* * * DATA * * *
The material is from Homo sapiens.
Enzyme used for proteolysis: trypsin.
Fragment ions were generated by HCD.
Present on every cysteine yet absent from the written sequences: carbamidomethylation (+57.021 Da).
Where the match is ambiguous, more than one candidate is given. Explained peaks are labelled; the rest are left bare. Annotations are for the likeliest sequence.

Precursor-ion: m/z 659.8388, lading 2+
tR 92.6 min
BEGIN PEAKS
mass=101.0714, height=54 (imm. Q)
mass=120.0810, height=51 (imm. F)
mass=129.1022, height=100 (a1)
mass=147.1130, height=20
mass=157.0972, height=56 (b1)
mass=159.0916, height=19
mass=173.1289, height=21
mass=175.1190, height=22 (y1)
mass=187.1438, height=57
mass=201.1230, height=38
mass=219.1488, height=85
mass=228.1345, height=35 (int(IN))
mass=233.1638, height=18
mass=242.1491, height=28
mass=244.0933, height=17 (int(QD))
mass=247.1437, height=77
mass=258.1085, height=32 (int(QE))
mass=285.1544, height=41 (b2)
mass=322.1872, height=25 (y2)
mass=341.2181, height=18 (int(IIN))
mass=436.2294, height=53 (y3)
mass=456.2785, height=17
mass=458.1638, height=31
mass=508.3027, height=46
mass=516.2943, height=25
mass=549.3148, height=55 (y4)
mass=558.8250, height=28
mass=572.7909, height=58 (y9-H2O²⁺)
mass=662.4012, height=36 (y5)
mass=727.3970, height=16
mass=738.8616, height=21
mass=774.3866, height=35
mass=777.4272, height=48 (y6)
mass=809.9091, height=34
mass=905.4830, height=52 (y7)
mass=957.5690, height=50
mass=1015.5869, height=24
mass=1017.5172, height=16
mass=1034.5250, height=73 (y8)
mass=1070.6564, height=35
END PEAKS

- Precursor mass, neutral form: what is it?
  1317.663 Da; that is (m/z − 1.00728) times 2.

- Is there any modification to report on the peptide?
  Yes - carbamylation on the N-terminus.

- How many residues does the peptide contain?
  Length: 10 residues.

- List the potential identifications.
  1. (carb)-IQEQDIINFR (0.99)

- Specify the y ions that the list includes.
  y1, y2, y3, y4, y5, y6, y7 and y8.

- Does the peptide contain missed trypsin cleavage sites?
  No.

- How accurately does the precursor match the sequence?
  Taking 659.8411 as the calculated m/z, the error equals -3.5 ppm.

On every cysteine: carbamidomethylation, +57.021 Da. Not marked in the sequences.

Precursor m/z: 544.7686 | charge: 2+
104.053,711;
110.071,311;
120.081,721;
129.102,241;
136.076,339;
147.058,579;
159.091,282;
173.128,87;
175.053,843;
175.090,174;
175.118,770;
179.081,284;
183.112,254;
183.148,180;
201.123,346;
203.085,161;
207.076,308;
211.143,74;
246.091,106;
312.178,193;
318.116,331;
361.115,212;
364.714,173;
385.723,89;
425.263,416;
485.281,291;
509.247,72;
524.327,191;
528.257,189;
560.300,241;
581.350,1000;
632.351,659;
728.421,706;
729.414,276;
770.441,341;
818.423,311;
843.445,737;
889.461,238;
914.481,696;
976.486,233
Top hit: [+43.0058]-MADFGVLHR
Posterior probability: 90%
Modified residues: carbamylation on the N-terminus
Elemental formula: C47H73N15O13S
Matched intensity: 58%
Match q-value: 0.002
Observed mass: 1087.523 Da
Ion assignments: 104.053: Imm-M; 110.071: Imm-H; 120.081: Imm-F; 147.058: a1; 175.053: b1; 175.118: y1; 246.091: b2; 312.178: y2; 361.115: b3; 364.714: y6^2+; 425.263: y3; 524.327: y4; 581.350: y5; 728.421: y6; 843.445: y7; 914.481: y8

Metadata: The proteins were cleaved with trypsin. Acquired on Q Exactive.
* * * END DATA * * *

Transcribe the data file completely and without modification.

The material is from Homo sapiens.
Enzyme used for proteolysis: trypsin.
Fragment ions were generated by HCD.
Present on every cysteine yet absent from the written sequences: carbamidomethylation (+57.021 Da).
Where the match is ambiguous, more than one candidate is given. Explained peaks are labelled; the rest are left bare. Annotations are for the likeliest sequence.

Precursor-ion: m/z 659.8388, lading 2+
tR 92.6 min
BEGIN PEAKS
mass=101.0714, height=54 (imm. Q)
mass=120.0810, height=51 (imm. F)
mass=129.1022, height=100 (a1)
mass=147.1130, height=20
mass=157.0972, height=56 (b1)
mass=159.0916, height=19
mass=173.1289, height=21
mass=175.1190, height=22 (y1)
mass=187.1438, height=57
mass=201.1230, height=38
mass=219.1488, height=85
mass=228.1345, height=35 (int(IN))
mass=233.1638, height=18
mass=242.1491, height=28
mass=244.0933, height=17 (int(QD))
mass=247.1437, height=77
mass=258.1085, height=32 (int(QE))
mass=285.1544, height=41 (b2)
mass=322.1872, height=25 (y2)
mass=341.2181, height=18 (int(IIN))
mass=436.2294, height=53 (y3)
mass=456.2785, height=17
mass=458.1638, height=31
mass=508.3027, height=46
mass=516.2943, height=25
mass=549.3148, height=55 (y4)
mass=558.8250, height=28
mass=572.7909, height=58 (y9-H2O²⁺)
mass=662.4012, height=36 (y5)
mass=727.3970, height=16
mass=738.8616, height=21
mass=774.3866, height=35
mass=777.4272, height=48 (y6)
mass=809.9091, height=34
mass=905.4830, height=52 (y7)
mass=957.5690, height=50
mass=1015.5869, height=24
mass=1017.5172, height=16
mass=1034.5250, height=73 (y8)
mass=1070.6564, height=35
END PEAKS

- Precursor mass, neutral form: what is it?
  1317.663 Da; that is (m/z − 1.00728) times 2.

- Is there any modification to report on the peptide?
  Yes - carbamylation on the N-terminus.

- How many residues does the peptide contain?
  Length: 10 residues.

- List the potential identifications.
  1. (carb)-IQEQDIINFR (0.99)

- Specify the y ions that the list includes.
  y1, y2, y3, y4, y5, y6, y7 and y8.

- Does the peptide contain missed trypsin cleavage sites?
  No.

- How accurately does the precursor match the sequence?
  Taking 659.8411 as the calculated m/z, the error equals -3.5 ppm.

On every cysteine: carbamidomethylation, +57.021 Da. Not marked in the sequences.

Precursor m/z: 544.7686 | charge: 2+
104.053,711;
110.071,311;
120.081,721;
129.102,241;
136.076,339;
147.058,579;
159.091,282;
173.128,87;
175.053,843;
175.090,174;
175.118,770;
179.081,284;
183.112,254;
183.148,180;
201.123,346;
203.085,161;
207.076,308;
211.143,74;
246.091,106;
312.178,193;
318.116,331;
361.115,212;
364.714,173;
385.723,89;
425.263,416;
485.281,291;
509.247,72;
524.327,191;
528.257,189;
560.300,241;
581.350,1000;
632.351,659;
728.421,706;
729.414,276;
770.441,341;
818.423,311;
843.445,737;
889.461,238;
914.481,696;
976.486,233
Top hit: [+43.0058]-MADFGVLHR
Posterior probability: 90%
Modified residues: carbamylation on the N-terminus
Elemental formula: C47H73N15O13S
Matched intensity: 58%
Match q-value: 0.002
Observed mass: 1087.523 Da
Ion assignments: 104.053: Imm-M; 110.071: Imm-H; 120.081: Imm-F; 147.058: a1; 175.053: b1; 175.118: y1; 246.091: b2; 312.178: y2; 361.115: b3; 364.714: y6^2+; 425.263: y3; 524.327: y4; 581.350: y5; 728.421: y6; 843.445: y7; 914.481: y8

Metadata: The proteins were cleaved with trypsin. Acquired on Q Exactive.